Sen. Rand PaulRandal (Rand) Howard PaulTrump formally sends Pompeo nomination to Senate Spending bill delay raises risk of partial government shutdown support Overnight Defense: Senate sides with Trump on military role in Yemen | Dem vets push for new war authorization on Iraq anniversary | General says time isn't 'right' for space corps MORE (R-Ky.) is wasting no time going after Jeb Bush, his likely rival for the Republican presidential nomination in 2016.

Just hours after Bush announced on Tuesday that he was “actively exploring” a presidential bid, Paul went on Fox News and predicted the former Florida governor’s support for Common Core education reform would be a big problem for him in the Republican primaries.

“For Jeb Bush to run in the primary will be very, very difficult because if you’re going to be for a national curriculum and for Common Core and for No Child Left Behind, this accumulation of power in Washington, that’s not very popular and it’s going to be overcoming if he thinks he can win the primary,” Paul said on "The Kelly File."

Common Core, a set of nationalized education standards that has been adopted by 43 states, is unpopular among many in the GOP.

“I think it will be very difficult [for Bush], most of us believe in less federal government and more decentralized government, particularly with education,” Paul said Tuesday. “You know, Ronald Reagan ran on the platform of getting rid of the Department of Education. We’ve always believed in decentralized education.”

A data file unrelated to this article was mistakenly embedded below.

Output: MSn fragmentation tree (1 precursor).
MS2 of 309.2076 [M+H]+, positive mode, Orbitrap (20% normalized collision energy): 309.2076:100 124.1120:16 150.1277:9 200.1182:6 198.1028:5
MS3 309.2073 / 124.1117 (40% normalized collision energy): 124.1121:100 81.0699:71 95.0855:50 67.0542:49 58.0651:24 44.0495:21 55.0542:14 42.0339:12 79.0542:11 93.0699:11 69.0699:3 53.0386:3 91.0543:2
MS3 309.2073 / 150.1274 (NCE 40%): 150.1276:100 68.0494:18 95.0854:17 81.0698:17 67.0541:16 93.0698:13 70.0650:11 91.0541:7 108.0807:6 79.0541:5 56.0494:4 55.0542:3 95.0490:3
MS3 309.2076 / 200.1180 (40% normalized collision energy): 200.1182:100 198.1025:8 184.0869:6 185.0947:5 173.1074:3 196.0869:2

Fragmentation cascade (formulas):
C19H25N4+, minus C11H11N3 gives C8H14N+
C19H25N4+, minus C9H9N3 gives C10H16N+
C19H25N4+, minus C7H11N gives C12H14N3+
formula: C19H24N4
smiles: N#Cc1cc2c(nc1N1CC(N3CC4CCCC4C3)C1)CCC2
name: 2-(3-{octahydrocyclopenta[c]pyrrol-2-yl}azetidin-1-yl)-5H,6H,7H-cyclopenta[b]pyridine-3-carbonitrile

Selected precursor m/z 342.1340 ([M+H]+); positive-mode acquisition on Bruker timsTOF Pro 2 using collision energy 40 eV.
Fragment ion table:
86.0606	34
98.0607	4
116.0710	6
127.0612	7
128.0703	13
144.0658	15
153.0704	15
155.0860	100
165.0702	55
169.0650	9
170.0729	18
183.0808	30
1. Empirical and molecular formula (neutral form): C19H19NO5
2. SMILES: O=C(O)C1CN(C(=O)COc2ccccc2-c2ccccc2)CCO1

Bush has made education reform the centerpiece of his work as governor of Florida and since leaving office, and some of his views on education are a rallying point for Republicans. Bush is a strong advocate for charter schools and school voucher programs, and he counts Speaker John Boehner (R-Ohio) as a strong ally on those matters.

Education is low on most voter's list of concerns, but critics of Bush have cited his support for Common Core and his stance on immigration reform as evidence he’ll have a hard time rallying the conservative voters who turn out for primaries and caucuses in early-voting states.

Still, Bush is near the top and leading Paul in most polls of Republican voters right now.

Paul has said he’ll decide whether he’ll run for president in early or mid-2015. He speculated that Bush was making moves so early in the process because he’s been out of office for so long and his political skills are rusty.

“Maybe he has more ground he needs to gain,” Paul said. “He’s been out of this a while so maybe he needs to get back in and practice up a bit.”